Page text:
Sky Lamp is not just fascinating science, it’s art! It’s a sconce lamp you mount on the wall. You can enjoy the beautiful lights while enjoying science and sky-gazing.
How does it work? We are able to pull data from Pyephem to know which planets are where and then use Adruino Uno to control corresponding LED lights on the lamp. There are five rows of lights, each row representing a planet in its relative order from the sun. The three columns of light indicate their position—East, South, or West.
With that information, you can narrow your search for the planets you seek as you gaze into the night time sky.
In our prototype, we used 15 lights and a planet’s position is binned to an arc of the nearest corresponding LED light; future lamps could include many more lights and provide more accuracy and artistic interest.

APIs, data and tools used: The technology and materials used to create the Sky Lamp include:
Software: Pyephem, Phython
Hardware: Adruino Uno, LED lights, ohm resisters, insulated copper wire,
Materials: Industrial plastic, shaped with heat guns, plywood mold, mounting hardware

Hack URL: https://github.com/basilleaf/skylamp

 


Make-and-take cloud chamber

Creators: Matt Bellis
Alyx Gleason
Miranda Marnes
Maddy Hagen
Jackie Van Slycke
Terry Johnson
Mika McKinnon
Andrew Fittingoff
Elisa Heinrich
Jack Sivak
William Xuan
Imju Byon
Chris Swanson

 

We have been learning to both build and teach others how to build their own turnkey cloud chambers: devices which let you “see” radioactivity and cosmic rays with the flick of a switch. We came here to teach people how to build their own to both improve the design and the instructional process.

APIs, data and tools used: Python (for webcam data logger)
OpenCV
https://github.com/mattbellis/science-hack-day-sf16/tree/master/cloud_chamber_webcam
Peltier thermocoolers
CPU coolers
Computer power supplies

Screenshots, photos and videos:
https://docs.google.com/presentation/d/1yA7tGs19imEb-Y7C92AayB1A734tifGx0hfkeS63R9Y/edit?usp=sharing

Hack URL: http://www.instructables.com/id/Cloud-Chamber-Particle-Detector/

 


Machine Visionary

Creators: Eyal Shahar
Julia Ma
Elisha Ma

 

Machines have visions: Give it an image, get the image description, get a quote from a famous visionary, replace quote with what the machine sees (tags from the image description). Finally, create a demotivational poster with the image, a title, and the quote.

APIs, data and tools used: Microsoft’s Computer Vision API
Microsoft’s Linguistic Analysis API
Wikiquotes API

Screenshots, photos and videos: https://github.com/joulesm/machine-visionary/tree/master/screenshots

Hack URL: http://thymetravels.no-ip.biz/machine-visionary/

 


QCycle

Creators: A W

 

It’s a fast and comfortable quadcycle.

APIs, data and tools used: X-Carve for bearings

 


Particle physics outreach online

Creators: David Harris
Matt Bellis
Brian Sipple

 

There are some efforts to make particle physics data and home projects more accessible to the public. We worked on improving one website that provides data from the LHC and another site that would serve as a clearing house for many different projects.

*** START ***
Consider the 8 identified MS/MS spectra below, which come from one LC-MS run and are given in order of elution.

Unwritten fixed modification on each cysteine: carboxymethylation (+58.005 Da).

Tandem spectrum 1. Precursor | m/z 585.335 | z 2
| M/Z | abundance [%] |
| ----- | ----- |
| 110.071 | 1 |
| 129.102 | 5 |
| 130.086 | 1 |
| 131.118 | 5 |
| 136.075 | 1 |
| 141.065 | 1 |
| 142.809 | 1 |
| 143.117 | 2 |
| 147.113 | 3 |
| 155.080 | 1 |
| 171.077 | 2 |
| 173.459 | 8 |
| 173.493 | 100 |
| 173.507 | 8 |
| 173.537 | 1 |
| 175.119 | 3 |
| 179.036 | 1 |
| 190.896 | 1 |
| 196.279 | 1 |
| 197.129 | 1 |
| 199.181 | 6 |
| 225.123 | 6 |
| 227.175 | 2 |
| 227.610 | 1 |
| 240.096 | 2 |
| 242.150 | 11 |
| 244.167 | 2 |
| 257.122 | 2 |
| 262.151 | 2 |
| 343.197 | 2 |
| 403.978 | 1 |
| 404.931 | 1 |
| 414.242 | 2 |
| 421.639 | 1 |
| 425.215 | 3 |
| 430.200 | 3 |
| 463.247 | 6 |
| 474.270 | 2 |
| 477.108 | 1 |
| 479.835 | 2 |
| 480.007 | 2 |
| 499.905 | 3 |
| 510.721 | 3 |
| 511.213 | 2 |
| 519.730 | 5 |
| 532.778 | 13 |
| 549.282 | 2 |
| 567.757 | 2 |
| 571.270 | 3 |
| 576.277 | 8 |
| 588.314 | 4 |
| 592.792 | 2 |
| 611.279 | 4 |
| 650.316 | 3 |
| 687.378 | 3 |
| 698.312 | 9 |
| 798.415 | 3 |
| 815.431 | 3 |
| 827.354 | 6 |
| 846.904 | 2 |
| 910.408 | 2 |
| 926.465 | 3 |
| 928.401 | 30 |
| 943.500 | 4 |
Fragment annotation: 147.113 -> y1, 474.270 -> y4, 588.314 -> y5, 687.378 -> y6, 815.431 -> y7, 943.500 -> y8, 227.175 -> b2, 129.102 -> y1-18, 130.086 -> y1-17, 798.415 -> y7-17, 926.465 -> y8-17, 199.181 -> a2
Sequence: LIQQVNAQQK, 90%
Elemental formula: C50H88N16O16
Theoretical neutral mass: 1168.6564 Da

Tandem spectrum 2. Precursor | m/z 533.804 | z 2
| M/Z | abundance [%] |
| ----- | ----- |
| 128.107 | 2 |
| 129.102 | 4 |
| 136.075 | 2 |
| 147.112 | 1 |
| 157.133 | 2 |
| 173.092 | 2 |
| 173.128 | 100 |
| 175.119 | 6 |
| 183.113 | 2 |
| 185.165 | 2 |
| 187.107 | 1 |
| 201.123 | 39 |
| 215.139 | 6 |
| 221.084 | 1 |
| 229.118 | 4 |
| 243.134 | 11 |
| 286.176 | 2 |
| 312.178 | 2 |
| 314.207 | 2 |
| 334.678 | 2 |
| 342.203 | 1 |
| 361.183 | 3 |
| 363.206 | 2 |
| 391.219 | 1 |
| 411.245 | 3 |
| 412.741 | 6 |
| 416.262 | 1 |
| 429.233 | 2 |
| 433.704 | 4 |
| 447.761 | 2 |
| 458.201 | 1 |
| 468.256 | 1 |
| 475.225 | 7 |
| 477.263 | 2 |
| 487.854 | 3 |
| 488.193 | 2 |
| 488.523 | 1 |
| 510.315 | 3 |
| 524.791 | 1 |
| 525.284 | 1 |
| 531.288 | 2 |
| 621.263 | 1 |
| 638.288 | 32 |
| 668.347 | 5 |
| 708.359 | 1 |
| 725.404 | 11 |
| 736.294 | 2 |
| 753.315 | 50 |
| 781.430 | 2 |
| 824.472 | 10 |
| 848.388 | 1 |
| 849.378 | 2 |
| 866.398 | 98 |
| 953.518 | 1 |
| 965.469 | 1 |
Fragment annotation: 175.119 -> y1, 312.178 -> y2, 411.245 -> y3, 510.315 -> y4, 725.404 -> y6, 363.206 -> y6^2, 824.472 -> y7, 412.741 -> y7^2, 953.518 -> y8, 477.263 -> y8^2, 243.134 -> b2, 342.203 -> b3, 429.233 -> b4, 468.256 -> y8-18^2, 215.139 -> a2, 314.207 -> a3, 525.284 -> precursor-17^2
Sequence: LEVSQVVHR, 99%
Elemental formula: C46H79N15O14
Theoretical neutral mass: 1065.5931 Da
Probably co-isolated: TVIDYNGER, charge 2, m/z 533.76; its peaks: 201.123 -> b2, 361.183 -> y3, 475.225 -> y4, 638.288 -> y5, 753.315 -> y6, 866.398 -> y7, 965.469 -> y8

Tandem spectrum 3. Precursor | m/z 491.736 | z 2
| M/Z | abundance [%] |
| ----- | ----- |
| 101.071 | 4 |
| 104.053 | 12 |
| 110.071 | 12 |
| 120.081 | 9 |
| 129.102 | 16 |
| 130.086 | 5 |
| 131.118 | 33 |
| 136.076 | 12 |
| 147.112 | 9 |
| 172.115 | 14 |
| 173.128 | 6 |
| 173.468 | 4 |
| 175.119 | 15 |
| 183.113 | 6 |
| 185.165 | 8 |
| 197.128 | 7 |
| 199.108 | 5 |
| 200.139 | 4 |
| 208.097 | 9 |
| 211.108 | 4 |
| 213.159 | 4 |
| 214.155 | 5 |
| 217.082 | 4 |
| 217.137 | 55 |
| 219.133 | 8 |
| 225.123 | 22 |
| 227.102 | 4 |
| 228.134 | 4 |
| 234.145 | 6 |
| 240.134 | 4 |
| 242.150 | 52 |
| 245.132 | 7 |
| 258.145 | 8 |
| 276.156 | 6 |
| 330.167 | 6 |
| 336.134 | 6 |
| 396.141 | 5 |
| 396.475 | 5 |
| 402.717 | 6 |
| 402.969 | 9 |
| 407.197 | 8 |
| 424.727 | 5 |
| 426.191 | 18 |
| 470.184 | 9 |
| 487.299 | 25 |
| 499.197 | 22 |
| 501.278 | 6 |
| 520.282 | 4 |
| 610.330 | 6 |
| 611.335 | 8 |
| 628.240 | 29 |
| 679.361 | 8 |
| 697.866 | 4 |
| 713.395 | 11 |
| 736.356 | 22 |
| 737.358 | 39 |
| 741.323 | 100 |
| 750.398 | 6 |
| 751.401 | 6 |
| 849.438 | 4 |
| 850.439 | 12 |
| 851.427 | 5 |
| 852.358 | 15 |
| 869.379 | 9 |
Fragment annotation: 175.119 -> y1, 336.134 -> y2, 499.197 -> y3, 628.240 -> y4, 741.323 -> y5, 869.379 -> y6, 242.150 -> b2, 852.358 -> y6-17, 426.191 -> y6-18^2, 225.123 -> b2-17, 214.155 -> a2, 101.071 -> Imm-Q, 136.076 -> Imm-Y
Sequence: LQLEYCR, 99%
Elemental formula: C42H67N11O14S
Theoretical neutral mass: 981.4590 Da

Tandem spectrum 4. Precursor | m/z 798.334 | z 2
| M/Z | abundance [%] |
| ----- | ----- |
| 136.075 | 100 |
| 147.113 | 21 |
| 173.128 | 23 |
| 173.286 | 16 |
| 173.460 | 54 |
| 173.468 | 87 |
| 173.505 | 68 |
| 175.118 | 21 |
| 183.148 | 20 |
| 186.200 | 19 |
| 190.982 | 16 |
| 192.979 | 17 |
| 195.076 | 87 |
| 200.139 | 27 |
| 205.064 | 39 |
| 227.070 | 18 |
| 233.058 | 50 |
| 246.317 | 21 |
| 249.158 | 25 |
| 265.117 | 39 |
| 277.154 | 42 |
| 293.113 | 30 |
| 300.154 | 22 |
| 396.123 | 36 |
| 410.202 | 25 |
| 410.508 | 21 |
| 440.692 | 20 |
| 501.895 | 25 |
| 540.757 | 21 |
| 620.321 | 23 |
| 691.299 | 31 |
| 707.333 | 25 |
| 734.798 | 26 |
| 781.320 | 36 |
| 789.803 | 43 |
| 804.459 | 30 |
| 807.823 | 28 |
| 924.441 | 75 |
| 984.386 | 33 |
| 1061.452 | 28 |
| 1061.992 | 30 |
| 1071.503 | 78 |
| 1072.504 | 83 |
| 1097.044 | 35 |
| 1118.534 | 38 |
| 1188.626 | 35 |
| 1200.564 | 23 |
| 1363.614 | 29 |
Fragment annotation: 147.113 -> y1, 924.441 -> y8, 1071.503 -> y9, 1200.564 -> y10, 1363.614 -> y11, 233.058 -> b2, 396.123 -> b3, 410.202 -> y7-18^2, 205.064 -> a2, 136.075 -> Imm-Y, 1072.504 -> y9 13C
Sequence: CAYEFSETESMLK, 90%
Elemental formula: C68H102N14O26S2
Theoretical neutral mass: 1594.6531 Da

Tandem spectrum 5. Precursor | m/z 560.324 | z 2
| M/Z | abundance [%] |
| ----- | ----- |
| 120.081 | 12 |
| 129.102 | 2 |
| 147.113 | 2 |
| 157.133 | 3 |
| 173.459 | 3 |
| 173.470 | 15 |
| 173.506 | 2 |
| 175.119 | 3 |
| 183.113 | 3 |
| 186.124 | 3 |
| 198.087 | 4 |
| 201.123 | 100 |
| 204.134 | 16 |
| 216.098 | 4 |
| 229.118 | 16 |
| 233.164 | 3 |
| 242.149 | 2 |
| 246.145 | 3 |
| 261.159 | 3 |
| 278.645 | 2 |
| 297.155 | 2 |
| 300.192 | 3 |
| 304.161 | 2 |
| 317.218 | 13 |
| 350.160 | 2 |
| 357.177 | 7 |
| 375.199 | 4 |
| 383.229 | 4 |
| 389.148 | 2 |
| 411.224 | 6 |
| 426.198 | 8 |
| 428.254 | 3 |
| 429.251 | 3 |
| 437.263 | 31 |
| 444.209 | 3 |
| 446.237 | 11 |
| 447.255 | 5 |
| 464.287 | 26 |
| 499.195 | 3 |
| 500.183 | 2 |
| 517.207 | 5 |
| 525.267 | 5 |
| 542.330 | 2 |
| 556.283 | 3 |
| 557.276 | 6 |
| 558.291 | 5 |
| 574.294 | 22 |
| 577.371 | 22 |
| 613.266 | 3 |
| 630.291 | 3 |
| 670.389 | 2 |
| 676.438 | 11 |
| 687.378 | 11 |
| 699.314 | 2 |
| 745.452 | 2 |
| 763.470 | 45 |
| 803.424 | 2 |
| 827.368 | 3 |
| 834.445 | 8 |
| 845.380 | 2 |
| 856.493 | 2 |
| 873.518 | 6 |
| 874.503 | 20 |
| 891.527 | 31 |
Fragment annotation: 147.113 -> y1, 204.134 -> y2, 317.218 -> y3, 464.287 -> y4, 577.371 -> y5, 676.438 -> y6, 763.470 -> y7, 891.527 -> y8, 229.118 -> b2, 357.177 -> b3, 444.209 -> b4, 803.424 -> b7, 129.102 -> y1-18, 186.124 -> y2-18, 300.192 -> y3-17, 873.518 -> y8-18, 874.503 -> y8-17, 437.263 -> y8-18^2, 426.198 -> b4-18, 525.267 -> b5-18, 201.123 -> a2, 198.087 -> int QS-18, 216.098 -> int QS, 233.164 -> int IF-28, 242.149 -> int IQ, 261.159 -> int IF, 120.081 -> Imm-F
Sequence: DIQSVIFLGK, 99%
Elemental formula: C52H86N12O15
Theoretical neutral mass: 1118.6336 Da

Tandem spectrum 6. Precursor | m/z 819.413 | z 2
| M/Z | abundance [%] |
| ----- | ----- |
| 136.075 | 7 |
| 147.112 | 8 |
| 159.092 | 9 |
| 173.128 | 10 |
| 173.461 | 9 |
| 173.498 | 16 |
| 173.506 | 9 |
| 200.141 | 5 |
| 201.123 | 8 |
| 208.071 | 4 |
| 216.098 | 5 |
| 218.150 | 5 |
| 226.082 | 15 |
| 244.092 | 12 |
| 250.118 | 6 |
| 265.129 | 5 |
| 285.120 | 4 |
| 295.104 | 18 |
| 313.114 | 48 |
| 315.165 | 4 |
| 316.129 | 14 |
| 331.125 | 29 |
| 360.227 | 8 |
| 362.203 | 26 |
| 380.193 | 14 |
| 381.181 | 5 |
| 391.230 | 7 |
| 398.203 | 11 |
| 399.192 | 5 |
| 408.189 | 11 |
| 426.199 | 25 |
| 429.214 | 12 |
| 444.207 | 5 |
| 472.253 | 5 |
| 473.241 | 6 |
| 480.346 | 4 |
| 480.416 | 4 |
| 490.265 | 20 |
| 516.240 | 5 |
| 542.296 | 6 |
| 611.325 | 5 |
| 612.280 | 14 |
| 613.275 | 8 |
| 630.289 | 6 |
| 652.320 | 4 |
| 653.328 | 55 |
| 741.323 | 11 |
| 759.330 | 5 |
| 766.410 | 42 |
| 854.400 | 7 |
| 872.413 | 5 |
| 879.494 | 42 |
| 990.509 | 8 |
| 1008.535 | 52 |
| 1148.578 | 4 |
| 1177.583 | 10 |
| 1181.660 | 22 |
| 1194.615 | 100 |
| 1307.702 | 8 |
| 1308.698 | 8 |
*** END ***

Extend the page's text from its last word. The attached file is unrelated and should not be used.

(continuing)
APIs, data and tools used: Jupyter notebooks
Binder (http://mybinder.org/)
Github
Bootstrap

Screenshots, photos and videos: https://docs.google.com/presentation/d/19r23tbFds7RUDPZhYEztHF0k2YMOIYjBu2ekmV6tlbo/edit?usp=sharing

Hack URL: http://www.particlehack.org/

 


TableTracker

Creators: Scott Mobley

 

Track food movement on a table, and see who keeps eating all the Thanksgiving turkey! The Python OpenCV program compares the change in a region of a table to its last captured frame by comparing histograms. The idea is if there is a significant change in the histograms, there is probably added food to that area. By pressing ‘a’, the program also grabs a representation of the top 5 commonly used colors in the current image. The next step was to see if these commonly used colors move to the plate region. I was hoping to use the LAB color space, calculate the distance between the full frame top colors to the region frame, and say YES, this guy ate the RED! Curse you Johnson, always eating all the red colored food.This was not completed however.

APIs, data and tools used: PyCharm, OpenCV 3.1, Python 3.5.2, Scipy, Lots of tutorial code from the internet.

Hack URL: https://www.dropbox.com/s/1ni1260nwz2x762/TableTracker.zip?dl=0

 


Dyes Gels & Fractals

Creators: Patrik D’haeseleer, Maria Chavez, Fumi Yamazaki

 

Dyes form beautiful patterns in liquid. Some dyes also form fractal patterns on some fluid gels. (A fluid gel is a gel that has been blended, and has consistency between a liquid and solid). Can we make these patterns even MORE beautiful? We experimented with gels made out of gellan gum, alginate, agar, xantham gum. We tested a total of 7 different gel recipes, with different amounts of blending (10 seconds – 2 minutes)

Screenshots, photos and videos: https://sites.google.com/site/dyesgelsfractals/

https://goo.gl/V0tjVH

Hack URL: https://sites.google.com/site/dyesgelsfractals/

 


Who actually deserves Nobel Prizes?

Creators: David Harris

 

Many people, especially women and minorities, have been overlooked for Nobel Prizes despite being more than deserving. This site aims to redress the public perceptions of who is “great” at science by including a series of names and citations for people the crowd have nominated and then selected and curated by the site organizers.

 

Hack URL: http://www.deservenobels.org

 


Sky Lamp

Creators: Lisa Ballard
Jen Blank
Tim Bombosch
Andrew Fittingoff
Candida Haynes
Jeremy Wong

 

Sky Lamp displays planetary positions artfully.
Have you every wanted to know which planets are visible in the sky and where? Sky Lamp lets you know!
In the Northern Hemisphere, we can see up to five planets at any time with the naked eye—Mercury, Mars, Venus, Mars, Jupiter, and Saturn. Depending on the date, Sky Lamp will display which planets are visible and where they are—East, South, or West. You can then go outside at night and look for the planets yourself!
Sky Lamp is not just fascinating science, it’s art! It’s a sconce lamp you mount on the wall. You can enjoy the beautiful lights while enjoying science and sky-gazing.